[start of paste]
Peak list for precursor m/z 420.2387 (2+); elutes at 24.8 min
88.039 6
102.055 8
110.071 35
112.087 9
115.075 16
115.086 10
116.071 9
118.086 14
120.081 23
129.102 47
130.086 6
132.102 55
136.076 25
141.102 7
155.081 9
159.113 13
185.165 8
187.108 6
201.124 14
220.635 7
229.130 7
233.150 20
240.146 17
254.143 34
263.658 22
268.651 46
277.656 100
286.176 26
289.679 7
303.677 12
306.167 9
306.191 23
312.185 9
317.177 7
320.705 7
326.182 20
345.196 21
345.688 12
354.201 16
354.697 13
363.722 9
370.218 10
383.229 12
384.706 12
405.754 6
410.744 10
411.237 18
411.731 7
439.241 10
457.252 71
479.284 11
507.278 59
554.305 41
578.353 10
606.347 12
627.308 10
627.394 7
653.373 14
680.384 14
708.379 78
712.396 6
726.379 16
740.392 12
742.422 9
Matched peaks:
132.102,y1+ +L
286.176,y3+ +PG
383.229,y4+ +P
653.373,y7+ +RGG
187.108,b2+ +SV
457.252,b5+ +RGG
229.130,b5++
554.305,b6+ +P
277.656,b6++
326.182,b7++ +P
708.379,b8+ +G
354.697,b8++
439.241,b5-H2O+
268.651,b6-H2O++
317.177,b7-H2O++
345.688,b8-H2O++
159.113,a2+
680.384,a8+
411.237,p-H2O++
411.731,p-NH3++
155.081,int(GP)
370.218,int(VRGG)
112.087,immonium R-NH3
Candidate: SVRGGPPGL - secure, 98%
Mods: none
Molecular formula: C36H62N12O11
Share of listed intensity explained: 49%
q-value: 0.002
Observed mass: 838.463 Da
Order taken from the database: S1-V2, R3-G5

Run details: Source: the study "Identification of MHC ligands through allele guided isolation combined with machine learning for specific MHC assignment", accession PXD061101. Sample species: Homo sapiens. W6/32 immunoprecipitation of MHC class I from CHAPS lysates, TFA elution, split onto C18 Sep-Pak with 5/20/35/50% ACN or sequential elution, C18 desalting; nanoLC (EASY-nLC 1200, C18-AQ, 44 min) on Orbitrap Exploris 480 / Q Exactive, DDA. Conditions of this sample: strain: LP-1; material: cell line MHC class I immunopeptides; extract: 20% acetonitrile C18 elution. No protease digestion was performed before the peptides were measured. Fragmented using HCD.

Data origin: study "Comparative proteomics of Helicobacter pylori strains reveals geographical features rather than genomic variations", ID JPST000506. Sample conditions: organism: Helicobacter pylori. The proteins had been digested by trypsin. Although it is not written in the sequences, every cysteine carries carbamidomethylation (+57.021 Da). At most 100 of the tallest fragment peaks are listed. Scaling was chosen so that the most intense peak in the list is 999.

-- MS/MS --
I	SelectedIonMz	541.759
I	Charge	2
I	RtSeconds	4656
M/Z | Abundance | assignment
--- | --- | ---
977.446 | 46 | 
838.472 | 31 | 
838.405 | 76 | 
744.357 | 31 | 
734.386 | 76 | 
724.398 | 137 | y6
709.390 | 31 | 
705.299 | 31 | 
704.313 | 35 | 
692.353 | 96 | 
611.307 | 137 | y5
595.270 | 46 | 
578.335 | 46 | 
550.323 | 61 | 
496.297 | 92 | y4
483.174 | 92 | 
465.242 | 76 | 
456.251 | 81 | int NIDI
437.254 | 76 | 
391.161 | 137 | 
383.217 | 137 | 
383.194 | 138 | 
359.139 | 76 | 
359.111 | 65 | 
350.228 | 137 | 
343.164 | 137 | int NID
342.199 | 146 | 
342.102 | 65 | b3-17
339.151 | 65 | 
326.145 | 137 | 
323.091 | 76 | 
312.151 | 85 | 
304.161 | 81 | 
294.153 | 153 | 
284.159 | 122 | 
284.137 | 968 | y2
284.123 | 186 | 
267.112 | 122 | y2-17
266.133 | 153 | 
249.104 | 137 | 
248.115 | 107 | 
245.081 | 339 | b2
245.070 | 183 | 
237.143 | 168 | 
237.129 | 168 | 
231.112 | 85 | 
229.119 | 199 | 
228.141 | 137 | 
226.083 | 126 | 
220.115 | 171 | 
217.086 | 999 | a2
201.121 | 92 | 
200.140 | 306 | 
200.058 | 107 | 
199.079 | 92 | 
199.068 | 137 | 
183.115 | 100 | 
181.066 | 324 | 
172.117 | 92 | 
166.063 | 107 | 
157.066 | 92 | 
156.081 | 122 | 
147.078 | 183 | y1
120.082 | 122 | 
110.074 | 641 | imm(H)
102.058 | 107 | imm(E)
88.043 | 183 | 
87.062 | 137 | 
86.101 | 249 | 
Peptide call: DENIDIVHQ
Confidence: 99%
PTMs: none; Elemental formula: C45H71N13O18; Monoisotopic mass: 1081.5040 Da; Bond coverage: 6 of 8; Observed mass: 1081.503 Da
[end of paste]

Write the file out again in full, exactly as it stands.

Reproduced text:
Peak list for precursor m/z 420.2387 (2+); elutes at 24.8 min
88.039 6
102.055 8
110.071 35
112.087 9
115.075 16
115.086 10
116.071 9
118.086 14
120.081 23
129.102 47
130.086 6
132.102 55
136.076 25
141.102 7
155.081 9
159.113 13
185.165 8
187.108 6
201.124 14
220.635 7
229.130 7
233.150 20
240.146 17
254.143 34
263.658 22
268.651 46
277.656 100
286.176 26
289.679 7
303.677 12
306.167 9
306.191 23
312.185 9
317.177 7
320.705 7
326.182 20
345.196 21
345.688 12
354.201 16
354.697 13
363.722 9
370.218 10
383.229 12
384.706 12
405.754 6
410.744 10
411.237 18
411.731 7
439.241 10
457.252 71
479.284 11
507.278 59
554.305 41
578.353 10
606.347 12
627.308 10
627.394 7
653.373 14
680.384 14
708.379 78
712.396 6
726.379 16
740.392 12
742.422 9
Matched peaks:
132.102,y1+ +L
286.176,y3+ +PG
383.229,y4+ +P
653.373,y7+ +RGG
187.108,b2+ +SV
457.252,b5+ +RGG
229.130,b5++
554.305,b6+ +P
277.656,b6++
326.182,b7++ +P
708.379,b8+ +G
354.697,b8++
439.241,b5-H2O+
268.651,b6-H2O++
317.177,b7-H2O++
345.688,b8-H2O++
159.113,a2+
680.384,a8+
411.237,p-H2O++
411.731,p-NH3++
155.081,int(GP)
370.218,int(VRGG)
112.087,immonium R-NH3
Candidate: SVRGGPPGL - secure, 98%
Mods: none
Molecular formula: C36H62N12O11
Share of listed intensity explained: 49%
q-value: 0.002
Observed mass: 838.463 Da
Order taken from the database: S1-V2, R3-G5

Run details: Source: the study "Identification of MHC ligands through allele guided isolation combined with machine learning for specific MHC assignment", accession PXD061101. Sample species: Homo sapiens. W6/32 immunoprecipitation of MHC class I from CHAPS lysates, TFA elution, split onto C18 Sep-Pak with 5/20/35/50% ACN or sequential elution, C18 desalting; nanoLC (EASY-nLC 1200, C18-AQ, 44 min) on Orbitrap Exploris 480 / Q Exactive, DDA. Conditions of this sample: strain: LP-1; material: cell line MHC class I immunopeptides; extract: 20% acetonitrile C18 elution. No protease digestion was performed before the peptides were measured. Fragmented using HCD.

Data origin: study "Comparative proteomics of Helicobacter pylori strains reveals geographical features rather than genomic variations", ID JPST000506. Sample conditions: organism: Helicobacter pylori. The proteins had been digested by trypsin. Although it is not written in the sequences, every cysteine carries carbamidomethylation (+57.021 Da). At most 100 of the tallest fragment peaks are listed. Scaling was chosen so that the most intense peak in the list is 999.

-- MS/MS --
I	SelectedIonMz	541.759
I	Charge	2
I	RtSeconds	4656
M/Z | Abundance | assignment
--- | --- | ---
977.446 | 46 | 
838.472 | 31 | 
838.405 | 76 | 
744.357 | 31 | 
734.386 | 76 | 
724.398 | 137 | y6
709.390 | 31 | 
705.299 | 31 | 
704.313 | 35 | 
692.353 | 96 | 
611.307 | 137 | y5
595.270 | 46 | 
578.335 | 46 | 
550.323 | 61 | 
496.297 | 92 | y4
483.174 | 92 | 
465.242 | 76 | 
456.251 | 81 | int NIDI
437.254 | 76 | 
391.161 | 137 | 
383.217 | 137 | 
383.194 | 138 | 
359.139 | 76 | 
359.111 | 65 | 
350.228 | 137 | 
343.164 | 137 | int NID
342.199 | 146 | 
342.102 | 65 | b3-17
339.151 | 65 | 
326.145 | 137 | 
323.091 | 76 | 
312.151 | 85 | 
304.161 | 81 | 
294.153 | 153 | 
284.159 | 122 | 
284.137 | 968 | y2
284.123 | 186 | 
267.112 | 122 | y2-17
266.133 | 153 | 
249.104 | 137 | 
248.115 | 107 | 
245.081 | 339 | b2
245.070 | 183 | 
237.143 | 168 | 
237.129 | 168 | 
231.112 | 85 | 
229.119 | 199 | 
228.141 | 137 | 
226.083 | 126 | 
220.115 | 171 | 
217.086 | 999 | a2
201.121 | 92 | 
200.140 | 306 | 
200.058 | 107 | 
199.079 | 92 | 
199.068 | 137 | 
183.115 | 100 | 
181.066 | 324 | 
172.117 | 92 | 
166.063 | 107 | 
157.066 | 92 | 
156.081 | 122 | 
147.078 | 183 | y1
120.082 | 122 | 
110.074 | 641 | imm(H)
102.058 | 107 | imm(E)
88.043 | 183 | 
87.062 | 137 | 
86.101 | 249 | 
Peptide call: DENIDIVHQ
Confidence: 99%
PTMs: none; Elemental formula: C45H71N13O18; Monoisotopic mass: 1081.5040 Da; Bond coverage: 6 of 8; Observed mass: 1081.503 Da